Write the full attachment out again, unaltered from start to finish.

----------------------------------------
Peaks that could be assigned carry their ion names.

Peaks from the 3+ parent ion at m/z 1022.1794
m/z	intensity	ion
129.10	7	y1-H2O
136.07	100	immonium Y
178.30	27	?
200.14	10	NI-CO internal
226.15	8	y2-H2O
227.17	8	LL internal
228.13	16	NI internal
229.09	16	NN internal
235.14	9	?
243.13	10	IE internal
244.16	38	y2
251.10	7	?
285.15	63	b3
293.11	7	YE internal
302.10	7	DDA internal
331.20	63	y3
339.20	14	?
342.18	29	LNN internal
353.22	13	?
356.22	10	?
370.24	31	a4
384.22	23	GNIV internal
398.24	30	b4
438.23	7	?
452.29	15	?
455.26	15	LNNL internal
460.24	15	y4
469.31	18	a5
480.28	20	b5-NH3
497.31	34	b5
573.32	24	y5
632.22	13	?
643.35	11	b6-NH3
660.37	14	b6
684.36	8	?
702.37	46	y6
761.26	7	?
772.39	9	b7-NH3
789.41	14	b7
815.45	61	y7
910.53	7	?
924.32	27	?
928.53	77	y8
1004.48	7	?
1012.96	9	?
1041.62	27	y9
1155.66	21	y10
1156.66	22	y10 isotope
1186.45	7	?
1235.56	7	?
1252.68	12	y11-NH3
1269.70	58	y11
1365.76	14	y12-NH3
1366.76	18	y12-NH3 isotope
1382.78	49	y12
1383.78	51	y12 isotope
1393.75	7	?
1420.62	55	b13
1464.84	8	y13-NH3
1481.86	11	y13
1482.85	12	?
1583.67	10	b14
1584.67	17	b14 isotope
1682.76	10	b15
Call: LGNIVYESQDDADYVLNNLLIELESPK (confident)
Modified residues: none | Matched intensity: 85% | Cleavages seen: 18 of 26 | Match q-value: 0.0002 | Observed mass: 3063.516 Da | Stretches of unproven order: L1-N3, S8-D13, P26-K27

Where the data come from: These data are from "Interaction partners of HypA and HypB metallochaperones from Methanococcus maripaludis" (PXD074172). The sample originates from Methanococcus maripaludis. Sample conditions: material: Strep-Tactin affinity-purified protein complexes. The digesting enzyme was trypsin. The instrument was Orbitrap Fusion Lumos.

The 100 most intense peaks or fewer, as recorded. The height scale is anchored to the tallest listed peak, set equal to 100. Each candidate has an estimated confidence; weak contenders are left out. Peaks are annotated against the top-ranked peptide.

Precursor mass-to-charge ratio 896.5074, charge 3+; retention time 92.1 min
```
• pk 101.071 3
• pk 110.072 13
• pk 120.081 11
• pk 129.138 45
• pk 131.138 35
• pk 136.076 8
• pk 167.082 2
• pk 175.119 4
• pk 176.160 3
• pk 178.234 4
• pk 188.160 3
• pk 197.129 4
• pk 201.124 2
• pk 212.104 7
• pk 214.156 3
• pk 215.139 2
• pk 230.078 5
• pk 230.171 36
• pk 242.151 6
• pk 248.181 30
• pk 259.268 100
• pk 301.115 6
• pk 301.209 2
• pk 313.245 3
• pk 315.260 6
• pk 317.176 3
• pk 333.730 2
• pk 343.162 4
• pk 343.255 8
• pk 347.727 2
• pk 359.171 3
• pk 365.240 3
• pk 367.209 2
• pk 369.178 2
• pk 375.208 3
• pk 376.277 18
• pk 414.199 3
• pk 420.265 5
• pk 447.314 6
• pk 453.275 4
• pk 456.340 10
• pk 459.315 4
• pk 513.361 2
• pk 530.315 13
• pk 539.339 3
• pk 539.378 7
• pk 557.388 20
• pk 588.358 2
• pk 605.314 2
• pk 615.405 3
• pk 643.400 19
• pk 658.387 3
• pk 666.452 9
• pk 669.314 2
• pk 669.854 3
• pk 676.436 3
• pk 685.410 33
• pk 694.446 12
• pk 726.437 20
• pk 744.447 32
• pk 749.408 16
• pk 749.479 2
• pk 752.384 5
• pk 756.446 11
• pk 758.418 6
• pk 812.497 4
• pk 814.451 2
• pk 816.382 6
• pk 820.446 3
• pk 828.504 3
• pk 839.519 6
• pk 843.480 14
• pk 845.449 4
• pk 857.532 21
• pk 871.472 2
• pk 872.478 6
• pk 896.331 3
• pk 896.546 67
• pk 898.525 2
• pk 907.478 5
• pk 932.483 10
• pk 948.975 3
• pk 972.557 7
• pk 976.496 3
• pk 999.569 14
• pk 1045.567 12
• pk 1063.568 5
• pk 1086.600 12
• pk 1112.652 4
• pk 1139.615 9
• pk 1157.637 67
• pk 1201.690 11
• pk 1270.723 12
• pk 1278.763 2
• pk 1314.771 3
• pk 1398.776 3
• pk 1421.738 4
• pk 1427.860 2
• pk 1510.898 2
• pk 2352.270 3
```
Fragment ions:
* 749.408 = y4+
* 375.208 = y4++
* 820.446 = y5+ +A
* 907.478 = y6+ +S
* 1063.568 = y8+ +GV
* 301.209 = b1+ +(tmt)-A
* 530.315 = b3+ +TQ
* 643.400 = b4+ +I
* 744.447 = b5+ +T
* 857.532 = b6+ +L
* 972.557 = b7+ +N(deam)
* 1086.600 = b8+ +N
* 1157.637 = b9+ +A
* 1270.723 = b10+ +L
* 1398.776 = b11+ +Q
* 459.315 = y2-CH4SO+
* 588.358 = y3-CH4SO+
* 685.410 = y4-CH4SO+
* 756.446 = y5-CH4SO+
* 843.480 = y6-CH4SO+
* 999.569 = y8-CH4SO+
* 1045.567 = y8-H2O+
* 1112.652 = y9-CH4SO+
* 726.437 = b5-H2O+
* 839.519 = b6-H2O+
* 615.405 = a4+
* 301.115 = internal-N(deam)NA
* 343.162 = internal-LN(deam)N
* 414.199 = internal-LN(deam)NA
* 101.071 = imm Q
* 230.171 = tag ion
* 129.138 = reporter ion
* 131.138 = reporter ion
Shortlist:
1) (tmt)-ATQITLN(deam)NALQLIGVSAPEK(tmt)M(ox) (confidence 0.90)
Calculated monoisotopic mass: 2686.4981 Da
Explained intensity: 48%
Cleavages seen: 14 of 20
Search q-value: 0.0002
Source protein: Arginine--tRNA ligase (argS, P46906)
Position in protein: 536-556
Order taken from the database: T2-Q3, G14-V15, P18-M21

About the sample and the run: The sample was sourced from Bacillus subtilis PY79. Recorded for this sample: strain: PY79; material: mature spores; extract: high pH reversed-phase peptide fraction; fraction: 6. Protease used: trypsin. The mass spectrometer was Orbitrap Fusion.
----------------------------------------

Peaks that could be assigned carry their ion names.

Peaks from the 3+ parent ion at m/z 1022.1794
m/z	intensity	ion
129.10	7	y1-H2O
136.07	100	immonium Y
178.30	27	?
200.14	10	NI-CO internal
226.15	8	y2-H2O
227.17	8	LL internal
228.13	16	NI internal
229.09	16	NN internal
235.14	9	?
243.13	10	IE internal
244.16	38	y2
251.10	7	?
285.15	63	b3
293.11	7	YE internal
302.10	7	DDA internal
331.20	63	y3
339.20	14	?
342.18	29	LNN internal
353.22	13	?
356.22	10	?
370.24	31	a4
384.22	23	GNIV internal
398.24	30	b4
438.23	7	?
452.29	15	?
455.26	15	LNNL internal
460.24	15	y4
469.31	18	a5
480.28	20	b5-NH3
497.31	34	b5
573.32	24	y5
632.22	13	?
643.35	11	b6-NH3
660.37	14	b6
684.36	8	?
702.37	46	y6
761.26	7	?
772.39	9	b7-NH3
789.41	14	b7
815.45	61	y7
910.53	7	?
924.32	27	?
928.53	77	y8
1004.48	7	?
1012.96	9	?
1041.62	27	y9
1155.66	21	y10
1156.66	22	y10 isotope
1186.45	7	?
1235.56	7	?
1252.68	12	y11-NH3
1269.70	58	y11
1365.76	14	y12-NH3
1366.76	18	y12-NH3 isotope
1382.78	49	y12
1383.78	51	y12 isotope
1393.75	7	?
1420.62	55	b13
1464.84	8	y13-NH3
1481.86	11	y13
1482.85	12	?
1583.67	10	b14
1584.67	17	b14 isotope
1682.76	10	b15
Call: LGNIVYESQDDADYVLNNLLIELESPK (confident)
Modified residues: none | Matched intensity: 85% | Cleavages seen: 18 of 26 | Match q-value: 0.0002 | Observed mass: 3063.516 Da | Stretches of unproven order: L1-N3, S8-D13, P26-K27

Where the data come from: These data are from "Interaction partners of HypA and HypB metallochaperones from Methanococcus maripaludis" (PXD074172). The sample originates from Methanococcus maripaludis. Sample conditions: material: Strep-Tactin affinity-purified protein complexes. The digesting enzyme was trypsin. The instrument was Orbitrap Fusion Lumos.

The 100 most intense peaks or fewer, as recorded. The height scale is anchored to the tallest listed peak, set equal to 100. Each candidate has an estimated confidence; weak contenders are left out. Peaks are annotated against the top-ranked peptide.

Precursor mass-to-charge ratio 896.5074, charge 3+; retention time 92.1 min
```
• pk 101.071 3
• pk 110.072 13
• pk 120.081 11
• pk 129.138 45
• pk 131.138 35
• pk 136.076 8
• pk 167.082 2
• pk 175.119 4
• pk 176.160 3
• pk 178.234 4
• pk 188.160 3
• pk 197.129 4
• pk 201.124 2
• pk 212.104 7
• pk 214.156 3
• pk 215.139 2
• pk 230.078 5
• pk 230.171 36
• pk 242.151 6
• pk 248.181 30
• pk 259.268 100
• pk 301.115 6
• pk 301.209 2
• pk 313.245 3
• pk 315.260 6
• pk 317.176 3
• pk 333.730 2
• pk 343.162 4
• pk 343.255 8
• pk 347.727 2
• pk 359.171 3
• pk 365.240 3
• pk 367.209 2
• pk 369.178 2
• pk 375.208 3
• pk 376.277 18
• pk 414.199 3
• pk 420.265 5
• pk 447.314 6
• pk 453.275 4
• pk 456.340 10
• pk 459.315 4
• pk 513.361 2
• pk 530.315 13
• pk 539.339 3
• pk 539.378 7
• pk 557.388 20
• pk 588.358 2
• pk 605.314 2
• pk 615.405 3
• pk 643.400 19
• pk 658.387 3
• pk 666.452 9
• pk 669.314 2
• pk 669.854 3
• pk 676.436 3
• pk 685.410 33
• pk 694.446 12
• pk 726.437 20
• pk 744.447 32
• pk 749.408 16
• pk 749.479 2
• pk 752.384 5
• pk 756.446 11
• pk 758.418 6
• pk 812.497 4
• pk 814.451 2
• pk 816.382 6
• pk 820.446 3
• pk 828.504 3
• pk 839.519 6
• pk 843.480 14
• pk 845.449 4
• pk 857.532 21
• pk 871.472 2
• pk 872.478 6
• pk 896.331 3
• pk 896.546 67
• pk 898.525 2
• pk 907.478 5
• pk 932.483 10
• pk 948.975 3
• pk 972.557 7
• pk 976.496 3
• pk 999.569 14
• pk 1045.567 12
• pk 1063.568 5
• pk 1086.600 12
• pk 1112.652 4
• pk 1139.615 9
• pk 1157.637 67
• pk 1201.690 11
• pk 1270.723 12
• pk 1278.763 2
• pk 1314.771 3
• pk 1398.776 3
• pk 1421.738 4
• pk 1427.860 2
• pk 1510.898 2
• pk 2352.270 3
```
Fragment ions:
* 749.408 = y4+
* 375.208 = y4++
* 820.446 = y5+ +A
* 907.478 = y6+ +S
* 1063.568 = y8+ +GV
* 301.209 = b1+ +(tmt)-A
* 530.315 = b3+ +TQ
* 643.400 = b4+ +I
* 744.447 = b5+ +T
* 857.532 = b6+ +L
* 972.557 = b7+ +N(deam)
* 1086.600 = b8+ +N
* 1157.637 = b9+ +A
* 1270.723 = b10+ +L
* 1398.776 = b11+ +Q
* 459.315 = y2-CH4SO+
* 588.358 = y3-CH4SO+
* 685.410 = y4-CH4SO+
* 756.446 = y5-CH4SO+
* 843.480 = y6-CH4SO+
* 999.569 = y8-CH4SO+
* 1045.567 = y8-H2O+
* 1112.652 = y9-CH4SO+
* 726.437 = b5-H2O+
* 839.519 = b6-H2O+
* 615.405 = a4+
* 301.115 = internal-N(deam)NA
* 343.162 = internal-LN(deam)N
* 414.199 = internal-LN(deam)NA
* 101.071 = imm Q
* 230.171 = tag ion
* 129.138 = reporter ion
* 131.138 = reporter ion
Shortlist:
1) (tmt)-ATQITLN(deam)NALQLIGVSAPEK(tmt)M(ox) (confidence 0.90)
Calculated monoisotopic mass: 2686.4981 Da
Explained intensity: 48%
Cleavages seen: 14 of 20
Search q-value: 0.0002
Source protein: Arginine--tRNA ligase (argS, P46906)
Position in protein: 536-556
Order taken from the database: T2-Q3, G14-V15, P18-M21

About the sample and the run: The sample was sourced from Bacillus subtilis PY79. Recorded for this sample: strain: PY79; material: mature spores; extract: high pH reversed-phase peptide fraction; fraction: 6. Protease used: trypsin. The mass spectrometer was Orbitrap Fusion.